US Senator Bernie Sanders (I-VT) addresses a rally in support of the Affordable Care Act in Covington, Kentucky on July 9, 2017.
JAY LAPRETE AFP/Getty Images

He's an American progressive.

By Donald Brand
July 11, 2017

Bernie Sanders was traveling through Trump country (West Virginia and Kentucky) last weekend in an effort to rally opposition to Republican attempts to repeal and replace Obamacare. These efforts notwithstanding, Sanders still refuses to embrace Obamacare. “As soon as we defeat this disastrous bill, I will be introducing a Medicare-for-all, single-payer program,” he said during the rally.

Sanders still describes himself as a “democratic socialist,” rejecting the moderate left progressivism of the Clintons, as he emphasized in his presidential campaign. According to Sanders, the Clintons embraced Wall Street, where Hillary Clinton had made hundreds of thousands of dollars giving speeches, following in the footsteps of Bill Clinton, who during his presidency had deregulated banks by signing the Gramm-Leach-Bliley Act of 1999, repealing the Glass-Steagall cornerstone of New Deal banking reform. The Clintons had accommodated consolidations and mergers in the world of banking, they had encouraged the growth of too-big-to-fail big banks, and Sanders was the only candidate willing to take on Wall Street and break up the big banks.

Putting aside the question of the practicality of a break-up-the-big-banks reform agenda, we should pose a simpler, conceptual question first: Why would a socialist want to break up big banks? Socialists want to nationalize banks, not break them up. If anything, socialists prefer bank consolidation to simplify the administrative task of running a nationalized banking system. Nationalization is the only path to provide the collective ownership of the means of production (in this case, the production of financial products). Socialism entails the abolition of private property in business life, but breaking up banks would leave banks as privately owned enterprises still seeking to make profits through the marketplace. Socialists argue that profit-making in a competitive market leads inevitably to exploitation and alienation.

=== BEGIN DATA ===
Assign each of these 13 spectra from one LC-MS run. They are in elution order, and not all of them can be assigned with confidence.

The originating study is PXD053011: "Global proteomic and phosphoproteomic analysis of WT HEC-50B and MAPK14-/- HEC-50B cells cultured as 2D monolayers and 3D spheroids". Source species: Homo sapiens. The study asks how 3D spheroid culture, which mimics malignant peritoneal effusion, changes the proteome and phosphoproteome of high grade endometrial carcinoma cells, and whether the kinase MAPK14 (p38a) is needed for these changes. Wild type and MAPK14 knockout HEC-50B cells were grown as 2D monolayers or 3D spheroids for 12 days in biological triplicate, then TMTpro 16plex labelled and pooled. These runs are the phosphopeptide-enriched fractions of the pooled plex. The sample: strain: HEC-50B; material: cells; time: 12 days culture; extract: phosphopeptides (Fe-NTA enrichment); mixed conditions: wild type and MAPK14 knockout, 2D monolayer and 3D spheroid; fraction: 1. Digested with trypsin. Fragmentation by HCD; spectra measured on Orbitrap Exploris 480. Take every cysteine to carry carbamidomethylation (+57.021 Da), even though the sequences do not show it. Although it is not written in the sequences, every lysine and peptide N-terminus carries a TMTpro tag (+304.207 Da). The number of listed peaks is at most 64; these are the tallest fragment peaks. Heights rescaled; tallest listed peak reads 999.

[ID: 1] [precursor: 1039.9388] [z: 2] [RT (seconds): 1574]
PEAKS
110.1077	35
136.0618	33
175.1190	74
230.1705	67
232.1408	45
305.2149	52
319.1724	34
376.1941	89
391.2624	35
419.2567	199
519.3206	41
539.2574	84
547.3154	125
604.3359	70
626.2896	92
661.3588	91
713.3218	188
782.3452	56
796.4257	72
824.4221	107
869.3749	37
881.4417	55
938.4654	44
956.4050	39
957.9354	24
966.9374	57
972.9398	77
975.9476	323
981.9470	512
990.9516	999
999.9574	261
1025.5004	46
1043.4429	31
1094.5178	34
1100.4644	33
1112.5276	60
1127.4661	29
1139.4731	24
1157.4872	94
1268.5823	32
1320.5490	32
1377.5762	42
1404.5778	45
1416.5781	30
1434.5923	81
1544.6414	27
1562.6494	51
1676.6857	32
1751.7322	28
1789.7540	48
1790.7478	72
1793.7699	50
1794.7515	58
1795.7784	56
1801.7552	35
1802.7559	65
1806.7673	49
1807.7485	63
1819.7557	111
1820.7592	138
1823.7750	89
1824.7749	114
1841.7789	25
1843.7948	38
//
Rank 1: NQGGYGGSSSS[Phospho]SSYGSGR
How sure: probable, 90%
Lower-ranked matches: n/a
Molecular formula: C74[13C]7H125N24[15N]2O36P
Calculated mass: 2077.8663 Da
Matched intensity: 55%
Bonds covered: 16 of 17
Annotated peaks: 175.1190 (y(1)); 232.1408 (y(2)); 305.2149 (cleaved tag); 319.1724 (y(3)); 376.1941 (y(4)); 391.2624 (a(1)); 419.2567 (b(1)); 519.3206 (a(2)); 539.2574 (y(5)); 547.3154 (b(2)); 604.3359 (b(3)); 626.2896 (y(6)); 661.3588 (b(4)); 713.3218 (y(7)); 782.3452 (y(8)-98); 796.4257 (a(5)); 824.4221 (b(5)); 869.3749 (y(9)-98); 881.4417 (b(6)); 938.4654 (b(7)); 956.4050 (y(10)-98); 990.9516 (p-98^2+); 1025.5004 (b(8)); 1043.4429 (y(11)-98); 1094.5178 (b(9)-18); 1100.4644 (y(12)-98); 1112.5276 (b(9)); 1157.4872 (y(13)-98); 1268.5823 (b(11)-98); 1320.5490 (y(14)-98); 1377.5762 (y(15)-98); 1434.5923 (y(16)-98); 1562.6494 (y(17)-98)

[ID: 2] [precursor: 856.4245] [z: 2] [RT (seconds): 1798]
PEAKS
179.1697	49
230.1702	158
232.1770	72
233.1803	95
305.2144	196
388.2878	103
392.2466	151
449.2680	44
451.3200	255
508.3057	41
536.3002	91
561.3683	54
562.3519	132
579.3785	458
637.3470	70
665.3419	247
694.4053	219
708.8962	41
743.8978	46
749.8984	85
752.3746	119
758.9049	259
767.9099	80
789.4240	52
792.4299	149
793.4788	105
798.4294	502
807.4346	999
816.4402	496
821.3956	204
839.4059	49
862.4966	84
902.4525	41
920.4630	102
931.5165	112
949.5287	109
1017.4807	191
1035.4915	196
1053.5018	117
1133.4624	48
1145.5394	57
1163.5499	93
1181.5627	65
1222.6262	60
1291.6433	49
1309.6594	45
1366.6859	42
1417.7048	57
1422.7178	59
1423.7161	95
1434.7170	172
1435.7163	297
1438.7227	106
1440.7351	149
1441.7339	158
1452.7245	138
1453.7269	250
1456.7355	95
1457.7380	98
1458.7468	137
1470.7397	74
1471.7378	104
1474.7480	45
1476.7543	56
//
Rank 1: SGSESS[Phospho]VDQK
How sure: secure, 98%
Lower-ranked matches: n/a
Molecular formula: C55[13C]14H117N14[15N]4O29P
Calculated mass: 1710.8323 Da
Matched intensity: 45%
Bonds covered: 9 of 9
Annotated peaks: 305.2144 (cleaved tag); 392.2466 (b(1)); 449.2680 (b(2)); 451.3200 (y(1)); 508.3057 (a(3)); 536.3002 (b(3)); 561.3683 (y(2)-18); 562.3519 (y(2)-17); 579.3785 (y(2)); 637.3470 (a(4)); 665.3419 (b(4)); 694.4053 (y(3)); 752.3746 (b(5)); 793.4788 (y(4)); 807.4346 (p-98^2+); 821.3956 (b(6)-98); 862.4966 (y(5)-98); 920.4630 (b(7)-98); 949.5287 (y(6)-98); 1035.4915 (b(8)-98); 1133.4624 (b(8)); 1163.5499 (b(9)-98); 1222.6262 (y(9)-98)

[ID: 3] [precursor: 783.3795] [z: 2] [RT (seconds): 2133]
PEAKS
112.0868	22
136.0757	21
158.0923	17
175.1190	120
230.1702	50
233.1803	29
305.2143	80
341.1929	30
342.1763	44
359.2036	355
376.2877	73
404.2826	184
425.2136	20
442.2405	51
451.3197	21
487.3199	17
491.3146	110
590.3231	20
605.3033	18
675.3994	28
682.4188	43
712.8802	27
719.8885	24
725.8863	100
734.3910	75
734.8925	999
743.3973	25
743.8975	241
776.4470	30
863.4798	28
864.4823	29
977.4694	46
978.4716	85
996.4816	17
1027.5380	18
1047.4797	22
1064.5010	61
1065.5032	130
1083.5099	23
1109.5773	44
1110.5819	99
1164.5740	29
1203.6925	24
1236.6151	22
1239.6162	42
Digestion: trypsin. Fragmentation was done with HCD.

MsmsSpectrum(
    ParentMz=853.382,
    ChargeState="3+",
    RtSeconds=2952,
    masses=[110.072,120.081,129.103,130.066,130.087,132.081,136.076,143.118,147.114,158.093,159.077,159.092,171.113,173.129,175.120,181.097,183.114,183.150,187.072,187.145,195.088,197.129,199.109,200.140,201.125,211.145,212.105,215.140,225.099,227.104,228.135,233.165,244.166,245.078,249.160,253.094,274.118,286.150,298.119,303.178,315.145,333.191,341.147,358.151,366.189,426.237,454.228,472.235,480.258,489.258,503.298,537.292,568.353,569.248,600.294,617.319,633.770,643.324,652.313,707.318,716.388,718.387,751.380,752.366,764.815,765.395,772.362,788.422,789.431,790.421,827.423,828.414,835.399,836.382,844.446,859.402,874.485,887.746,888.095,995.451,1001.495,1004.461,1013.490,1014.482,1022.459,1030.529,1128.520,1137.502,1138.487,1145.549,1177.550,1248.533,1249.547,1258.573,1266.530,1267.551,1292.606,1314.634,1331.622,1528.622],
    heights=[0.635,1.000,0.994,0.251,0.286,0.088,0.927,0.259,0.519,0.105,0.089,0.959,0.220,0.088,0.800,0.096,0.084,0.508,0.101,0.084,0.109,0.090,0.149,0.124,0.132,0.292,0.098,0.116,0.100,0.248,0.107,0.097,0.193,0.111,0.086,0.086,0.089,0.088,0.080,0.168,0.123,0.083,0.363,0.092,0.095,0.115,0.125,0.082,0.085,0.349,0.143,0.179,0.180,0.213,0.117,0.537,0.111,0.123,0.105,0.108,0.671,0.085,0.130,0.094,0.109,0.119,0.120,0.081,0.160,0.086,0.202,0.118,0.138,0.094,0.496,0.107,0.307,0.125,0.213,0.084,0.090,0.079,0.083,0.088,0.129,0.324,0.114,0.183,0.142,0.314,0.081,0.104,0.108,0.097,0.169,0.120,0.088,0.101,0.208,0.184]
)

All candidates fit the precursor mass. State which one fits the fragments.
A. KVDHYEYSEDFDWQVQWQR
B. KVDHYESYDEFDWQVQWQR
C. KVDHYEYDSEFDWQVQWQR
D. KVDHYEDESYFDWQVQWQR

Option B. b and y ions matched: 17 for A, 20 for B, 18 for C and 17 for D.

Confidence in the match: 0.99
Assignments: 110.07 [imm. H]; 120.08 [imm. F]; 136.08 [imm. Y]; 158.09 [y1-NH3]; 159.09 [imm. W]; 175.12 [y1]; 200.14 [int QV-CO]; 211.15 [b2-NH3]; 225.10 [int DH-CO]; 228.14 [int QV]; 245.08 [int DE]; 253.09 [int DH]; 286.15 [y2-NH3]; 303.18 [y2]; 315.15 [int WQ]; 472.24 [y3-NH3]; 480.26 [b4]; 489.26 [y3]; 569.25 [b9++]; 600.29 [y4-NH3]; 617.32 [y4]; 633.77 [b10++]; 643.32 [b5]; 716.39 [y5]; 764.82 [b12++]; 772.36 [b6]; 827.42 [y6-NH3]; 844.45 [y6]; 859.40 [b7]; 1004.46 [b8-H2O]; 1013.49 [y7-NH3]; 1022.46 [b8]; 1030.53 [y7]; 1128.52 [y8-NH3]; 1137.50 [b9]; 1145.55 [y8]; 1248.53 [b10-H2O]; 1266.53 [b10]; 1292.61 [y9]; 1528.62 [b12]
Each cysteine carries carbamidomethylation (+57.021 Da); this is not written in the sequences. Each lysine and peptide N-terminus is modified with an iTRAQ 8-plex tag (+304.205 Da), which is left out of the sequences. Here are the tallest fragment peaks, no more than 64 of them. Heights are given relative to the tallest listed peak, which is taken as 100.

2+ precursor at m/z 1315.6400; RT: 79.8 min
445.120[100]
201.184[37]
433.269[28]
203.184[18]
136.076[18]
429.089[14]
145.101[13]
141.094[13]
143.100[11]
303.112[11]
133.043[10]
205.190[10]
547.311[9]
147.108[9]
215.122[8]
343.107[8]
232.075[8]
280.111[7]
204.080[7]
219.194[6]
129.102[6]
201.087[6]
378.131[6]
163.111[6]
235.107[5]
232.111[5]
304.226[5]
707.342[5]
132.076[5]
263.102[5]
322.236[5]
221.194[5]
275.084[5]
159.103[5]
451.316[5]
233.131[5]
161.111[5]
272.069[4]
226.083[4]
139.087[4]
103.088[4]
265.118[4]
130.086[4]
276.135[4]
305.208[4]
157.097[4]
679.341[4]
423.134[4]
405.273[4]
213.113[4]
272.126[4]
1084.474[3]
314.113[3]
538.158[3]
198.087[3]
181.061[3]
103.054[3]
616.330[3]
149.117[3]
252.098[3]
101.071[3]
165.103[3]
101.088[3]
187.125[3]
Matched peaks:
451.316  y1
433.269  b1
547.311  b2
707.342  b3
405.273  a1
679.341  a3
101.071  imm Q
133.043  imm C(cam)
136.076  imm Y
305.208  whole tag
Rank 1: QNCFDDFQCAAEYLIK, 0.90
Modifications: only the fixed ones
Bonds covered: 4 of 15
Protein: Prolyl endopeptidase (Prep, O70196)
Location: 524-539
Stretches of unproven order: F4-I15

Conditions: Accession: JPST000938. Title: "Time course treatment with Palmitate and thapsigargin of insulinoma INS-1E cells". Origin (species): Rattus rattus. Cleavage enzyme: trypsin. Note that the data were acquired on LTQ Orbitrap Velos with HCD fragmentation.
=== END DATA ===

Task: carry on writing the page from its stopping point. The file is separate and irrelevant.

The proposal to break up the banks sounds more like the trust-busting Progressive Era agenda one would associate with Woodrow Wilson than anything socialist. Eugene Debs, not Woodrow Wilson, was the socialist of the Progressive Era, and Debs had been sufficiently schooled in Marxist theory to realize that socialism required the abolition or private ownership of the means of production. Sanders admires Debs (he had a picture of Debs displayed in City Hall when he was mayor of Burlington, Vt., but it isn’t clear he understood the radical agenda Debs had embraced. Is it possible that the only prominent national politician who describes himself as a socialist today is clueless regarding the meaning to the term socialism?

Prepared remarks by Sanders on democratic socialism suggest as much. He begins his commentary on democratic socialism by focusing on Franklin Roosevelt’s 1937 inaugural address, where Roosevelt famously stated that one-third of the nation was “ill-housed, ill-clad, ill-nourished.” Sanders identifies with FDR and his campaign against the “economic royalists,” praising New Deal policies for succeeding in putting “millions back to work” and taking “them out of poverty” and restoring “their faith in government.” Democrats would almost universally share these laudatory views of Franklin Roosevelt, but Sanders proceeds to note that almost everything FDR proposed was called “socialist.” Does this make FDR a socialist? The implication of Sanders’ logic, given that he embraces both FDR and democratic socialism, is that because FDR’s enemies labeled his agenda socialist, he was a socialist. FDR’s political enemies also called him a dictator, especially after he introduced his court-packing bill. Did that make FDR a dictator?

Later in his speech, Sanders finally defines what democratic socialism means to him. “Democratic socialism means that we must create an economy that works for all, not just the very wealthy,” he said. Adam Smith, the author of the The Wealth of Nations in 1776 and the father of capitalism, would have said that capitalism intends to “create an economy that works for all, not just the very wealthy” (Sanders’ definition of democratic socialism).

 

Finally, Sanders concedes, “I don’t believe government should own the means of production, but I do believe that the middle class and the working families who produce the wealth deserve a fair deal.”

Sanders isn’t a socialist. He is an American progressive. Given the dismal history of socialism in the 20th century, which is inextricably intertwined with the history of totalitarianism, Sanders would do well to start using words with their conventional meaning. The only cause that Sanders’ idiosyncratic usage of words promotes is his own political ambition.

Donald Brand is a professor of political science at the College of the Holy Cross.

An earlier version of this article incorrectly attributed the following quote to Bernie Sanders: “Not even remotely anymore. The Democratic Party now is a disaster, an absolute mess. I don’t see a party now that represents me.” A rally attendee said it, not Sanders.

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